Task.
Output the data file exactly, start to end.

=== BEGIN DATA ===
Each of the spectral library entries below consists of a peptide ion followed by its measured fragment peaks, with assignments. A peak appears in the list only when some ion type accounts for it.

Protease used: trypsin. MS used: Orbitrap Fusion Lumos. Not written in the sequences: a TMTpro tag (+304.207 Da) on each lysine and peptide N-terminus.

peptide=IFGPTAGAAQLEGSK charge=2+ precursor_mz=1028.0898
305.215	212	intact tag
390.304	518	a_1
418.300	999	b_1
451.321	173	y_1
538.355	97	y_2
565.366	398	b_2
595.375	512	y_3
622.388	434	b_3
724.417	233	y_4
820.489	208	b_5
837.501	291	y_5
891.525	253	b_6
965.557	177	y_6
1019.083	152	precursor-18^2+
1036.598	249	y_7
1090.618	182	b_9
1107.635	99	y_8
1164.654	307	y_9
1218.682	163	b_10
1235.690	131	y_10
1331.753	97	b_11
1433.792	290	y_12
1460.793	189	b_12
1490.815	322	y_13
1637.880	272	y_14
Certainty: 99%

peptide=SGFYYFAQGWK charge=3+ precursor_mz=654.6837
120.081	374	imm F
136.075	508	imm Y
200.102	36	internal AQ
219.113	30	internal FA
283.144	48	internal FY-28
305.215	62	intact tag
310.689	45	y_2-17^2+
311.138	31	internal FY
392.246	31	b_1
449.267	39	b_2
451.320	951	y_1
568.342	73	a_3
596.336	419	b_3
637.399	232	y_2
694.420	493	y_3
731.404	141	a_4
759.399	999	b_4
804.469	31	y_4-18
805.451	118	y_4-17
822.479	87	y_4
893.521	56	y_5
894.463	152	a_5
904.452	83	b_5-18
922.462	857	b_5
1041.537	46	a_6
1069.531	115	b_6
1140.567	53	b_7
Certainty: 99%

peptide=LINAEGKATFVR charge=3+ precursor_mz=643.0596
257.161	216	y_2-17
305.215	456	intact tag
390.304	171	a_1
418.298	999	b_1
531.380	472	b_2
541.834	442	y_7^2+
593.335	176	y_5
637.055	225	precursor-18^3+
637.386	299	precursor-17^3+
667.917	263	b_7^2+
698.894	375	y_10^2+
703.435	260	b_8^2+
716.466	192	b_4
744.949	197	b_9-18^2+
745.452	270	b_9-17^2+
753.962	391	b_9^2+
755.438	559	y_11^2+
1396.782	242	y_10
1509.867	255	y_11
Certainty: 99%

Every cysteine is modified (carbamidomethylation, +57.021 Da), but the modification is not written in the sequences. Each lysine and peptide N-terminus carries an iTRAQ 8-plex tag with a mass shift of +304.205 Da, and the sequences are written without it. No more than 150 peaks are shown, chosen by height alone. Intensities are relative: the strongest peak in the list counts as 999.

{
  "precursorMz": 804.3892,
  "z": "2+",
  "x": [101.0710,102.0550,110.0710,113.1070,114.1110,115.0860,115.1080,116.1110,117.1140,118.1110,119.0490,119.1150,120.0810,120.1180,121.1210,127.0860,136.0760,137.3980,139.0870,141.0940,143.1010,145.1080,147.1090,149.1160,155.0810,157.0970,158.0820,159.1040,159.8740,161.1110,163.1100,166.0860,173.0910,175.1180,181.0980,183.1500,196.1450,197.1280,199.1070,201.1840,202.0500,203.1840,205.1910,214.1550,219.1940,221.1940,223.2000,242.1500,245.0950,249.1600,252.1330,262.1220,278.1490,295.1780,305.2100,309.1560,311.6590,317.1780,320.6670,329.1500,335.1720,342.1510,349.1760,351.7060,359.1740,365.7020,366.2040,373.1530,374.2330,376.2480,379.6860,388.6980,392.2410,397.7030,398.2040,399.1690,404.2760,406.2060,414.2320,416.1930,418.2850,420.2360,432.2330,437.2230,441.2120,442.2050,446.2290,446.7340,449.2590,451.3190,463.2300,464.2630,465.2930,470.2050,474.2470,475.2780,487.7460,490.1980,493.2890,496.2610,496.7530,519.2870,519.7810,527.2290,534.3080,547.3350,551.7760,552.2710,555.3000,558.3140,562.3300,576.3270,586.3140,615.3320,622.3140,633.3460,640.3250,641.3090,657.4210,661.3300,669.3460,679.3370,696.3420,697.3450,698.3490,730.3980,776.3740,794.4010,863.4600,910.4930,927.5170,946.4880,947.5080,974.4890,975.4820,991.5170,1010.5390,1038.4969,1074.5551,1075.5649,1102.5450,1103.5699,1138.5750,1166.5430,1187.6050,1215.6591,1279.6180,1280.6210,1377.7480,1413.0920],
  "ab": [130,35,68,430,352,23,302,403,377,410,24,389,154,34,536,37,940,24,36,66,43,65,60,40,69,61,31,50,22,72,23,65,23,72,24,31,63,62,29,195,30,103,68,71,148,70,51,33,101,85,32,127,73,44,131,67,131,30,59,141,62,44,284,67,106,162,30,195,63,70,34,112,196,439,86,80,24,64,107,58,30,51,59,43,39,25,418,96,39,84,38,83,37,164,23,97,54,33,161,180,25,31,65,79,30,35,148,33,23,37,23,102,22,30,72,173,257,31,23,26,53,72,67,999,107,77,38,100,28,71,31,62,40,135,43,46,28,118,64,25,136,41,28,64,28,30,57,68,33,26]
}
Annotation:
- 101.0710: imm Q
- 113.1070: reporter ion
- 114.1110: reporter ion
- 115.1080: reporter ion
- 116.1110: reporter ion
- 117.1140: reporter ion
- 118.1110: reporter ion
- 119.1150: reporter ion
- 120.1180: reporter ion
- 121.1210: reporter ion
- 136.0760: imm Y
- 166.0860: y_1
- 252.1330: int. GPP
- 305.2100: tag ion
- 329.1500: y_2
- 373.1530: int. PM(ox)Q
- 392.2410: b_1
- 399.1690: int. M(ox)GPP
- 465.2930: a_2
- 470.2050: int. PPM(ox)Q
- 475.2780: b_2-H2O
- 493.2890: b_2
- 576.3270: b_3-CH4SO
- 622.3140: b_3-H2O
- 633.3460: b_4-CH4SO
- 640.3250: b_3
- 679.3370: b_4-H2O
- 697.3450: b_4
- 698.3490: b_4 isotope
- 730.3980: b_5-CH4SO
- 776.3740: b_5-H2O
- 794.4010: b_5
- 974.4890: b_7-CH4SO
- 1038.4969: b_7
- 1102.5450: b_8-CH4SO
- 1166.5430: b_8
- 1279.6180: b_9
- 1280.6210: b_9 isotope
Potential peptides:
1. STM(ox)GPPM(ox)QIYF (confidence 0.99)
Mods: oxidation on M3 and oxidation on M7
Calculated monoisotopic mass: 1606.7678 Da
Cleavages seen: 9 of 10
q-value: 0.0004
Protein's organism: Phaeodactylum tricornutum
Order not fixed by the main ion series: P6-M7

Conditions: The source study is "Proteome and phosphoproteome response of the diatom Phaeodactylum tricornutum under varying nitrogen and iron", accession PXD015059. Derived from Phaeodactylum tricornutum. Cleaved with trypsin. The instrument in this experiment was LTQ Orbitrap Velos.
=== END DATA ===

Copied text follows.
Each of the spectral library entries below consists of a peptide ion followed by its measured fragment peaks, with assignments. A peak appears in the list only when some ion type accounts for it.

Protease used: trypsin. MS used: Orbitrap Fusion Lumos. Not written in the sequences: a TMTpro tag (+304.207 Da) on each lysine and peptide N-terminus.

peptide=IFGPTAGAAQLEGSK charge=2+ precursor_mz=1028.0898
305.215	212	intact tag
390.304	518	a_1
418.300	999	b_1
451.321	173	y_1
538.355	97	y_2
565.366	398	b_2
595.375	512	y_3
622.388	434	b_3
724.417	233	y_4
820.489	208	b_5
837.501	291	y_5
891.525	253	b_6
965.557	177	y_6
1019.083	152	precursor-18^2+
1036.598	249	y_7
1090.618	182	b_9
1107.635	99	y_8
1164.654	307	y_9
1218.682	163	b_10
1235.690	131	y_10
1331.753	97	b_11
1433.792	290	y_12
1460.793	189	b_12
1490.815	322	y_13
1637.880	272	y_14
Certainty: 99%

peptide=SGFYYFAQGWK charge=3+ precursor_mz=654.6837
120.081	374	imm F
136.075	508	imm Y
200.102	36	internal AQ
219.113	30	internal FA
283.144	48	internal FY-28
305.215	62	intact tag
310.689	45	y_2-17^2+
311.138	31	internal FY
392.246	31	b_1
449.267	39	b_2
451.320	951	y_1
568.342	73	a_3
596.336	419	b_3
637.399	232	y_2
694.420	493	y_3
731.404	141	a_4
759.399	999	b_4
804.469	31	y_4-18
805.451	118	y_4-17
822.479	87	y_4
893.521	56	y_5
894.463	152	a_5
904.452	83	b_5-18
922.462	857	b_5
1041.537	46	a_6
1069.531	115	b_6
1140.567	53	b_7
Certainty: 99%

peptide=LINAEGKATFVR charge=3+ precursor_mz=643.0596
257.161	216	y_2-17
305.215	456	intact tag
390.304	171	a_1
418.298	999	b_1
531.380	472	b_2
541.834	442	y_7^2+
593.335	176	y_5
637.055	225	precursor-18^3+
637.386	299	precursor-17^3+
667.917	263	b_7^2+
698.894	375	y_10^2+
703.435	260	b_8^2+
716.466	192	b_4
744.949	197	b_9-18^2+
745.452	270	b_9-17^2+
753.962	391	b_9^2+
755.438	559	y_11^2+
1396.782	242	y_10
1509.867	255	y_11
Certainty: 99%

Every cysteine is modified (carbamidomethylation, +57.021 Da), but the modification is not written in the sequences. Each lysine and peptide N-terminus carries an iTRAQ 8-plex tag with a mass shift of +304.205 Da, and the sequences are written without it. No more than 150 peaks are shown, chosen by height alone. Intensities are relative: the strongest peak in the list counts as 999.

{
  "precursorMz": 804.3892,
  "z": "2+",
  "x": [101.0710,102.0550,110.0710,113.1070,114.1110,115.0860,115.1080,116.1110,117.1140,118.1110,119.0490,119.1150,120.0810,120.1180,121.1210,127.0860,136.0760,137.3980,139.0870,141.0940,143.1010,145.1080,147.1090,149.1160,155.0810,157.0970,158.0820,159.1040,159.8740,161.1110,163.1100,166.0860,173.0910,175.1180,181.0980,183.1500,196.1450,197.1280,199.1070,201.1840,202.0500,203.1840,205.1910,214.1550,219.1940,221.1940,223.2000,242.1500,245.0950,249.1600,252.1330,262.1220,278.1490,295.1780,305.2100,309.1560,311.6590,317.1780,320.6670,329.1500,335.1720,342.1510,349.1760,351.7060,359.1740,365.7020,366.2040,373.1530,374.2330,376.2480,379.6860,388.6980,392.2410,397.7030,398.2040,399.1690,404.2760,406.2060,414.2320,416.1930,418.2850,420.2360,432.2330,437.2230,441.2120,442.2050,446.2290,446.7340,449.2590,451.3190,463.2300,464.2630,465.2930,470.2050,474.2470,475.2780,487.7460,490.1980,493.2890,496.2610,496.7530,519.2870,519.7810,527.2290,534.3080,547.3350,551.7760,552.2710,555.3000,558.3140,562.3300,576.3270,586.3140,615.3320,622.3140,633.3460,640.3250,641.3090,657.4210,661.3300,669.3460,679.3370,696.3420,697.3450,698.3490,730.3980,776.3740,794.4010,863.4600,910.4930,927.5170,946.4880,947.5080,974.4890,975.4820,991.5170,1010.5390,1038.4969,1074.5551,1075.5649,1102.5450,1103.5699,1138.5750,1166.5430,1187.6050,1215.6591,1279.6180,1280.6210,1377.7480,1413.0920],
  "ab": [130,35,68,430,352,23,302,403,377,410,24,389,154,34,536,37,940,24,36,66,43,65,60,40,69,61,31,50,22,72,23,65,23,72,24,31,63,62,29,195,30,103,68,71,148,70,51,33,101,85,32,127,73,44,131,67,131,30,59,141,62,44,284,67,106,162,30,195,63,70,34,112,196,439,86,80,24,64,107,58,30,51,59,43,39,25,418,96,39,84,38,83,37,164,23,97,54,33,161,180,25,31,65,79,30,35,148,33,23,37,23,102,22,30,72,173,257,31,23,26,53,72,67,999,107,77,38,100,28,71,31,62,40,135,43,46,28,118,64,25,136,41,28,64,28,30,57,68,33,26]
}
Annotation:
- 101.0710: imm Q
- 113.1070: reporter ion
- 114.1110: reporter ion
- 115.1080: reporter ion
- 116.1110: reporter ion
- 117.1140: reporter ion
- 118.1110: reporter ion
- 119.1150: reporter ion
- 120.1180: reporter ion
- 121.1210: reporter ion
- 136.0760: imm Y
- 166.0860: y_1
- 252.1330: int. GPP
- 305.2100: tag ion
- 329.1500: y_2
- 373.1530: int. PM(ox)Q
- 392.2410: b_1
- 399.1690: int. M(ox)GPP
- 465.2930: a_2
- 470.2050: int. PPM(ox)Q
- 475.2780: b_2-H2O
- 493.2890: b_2
- 576.3270: b_3-CH4SO
- 622.3140: b_3-H2O
- 633.3460: b_4-CH4SO
- 640.3250: b_3
- 679.3370: b_4-H2O
- 697.3450: b_4
- 698.3490: b_4 isotope
- 730.3980: b_5-CH4SO
- 776.3740: b_5-H2O
- 794.4010: b_5
- 974.4890: b_7-CH4SO
- 1038.4969: b_7
- 1102.5450: b_8-CH4SO
- 1166.5430: b_8
- 1279.6180: b_9
- 1280.6210: b_9 isotope
Potential peptides:
1. STM(ox)GPPM(ox)QIYF (confidence 0.99)
Mods: oxidation on M3 and oxidation on M7
Calculated monoisotopic mass: 1606.7678 Da
Cleavages seen: 9 of 10
q-value: 0.0004
Protein's organism: Phaeodactylum tricornutum
Order not fixed by the main ion series: P6-M7

Conditions: The source study is "Proteome and phosphoproteome response of the diatom Phaeodactylum tricornutum under varying nitrogen and iron", accession PXD015059. Derived from Phaeodactylum tricornutum. Cleaved with trypsin. The instrument in this experiment was LTQ Orbitrap Velos.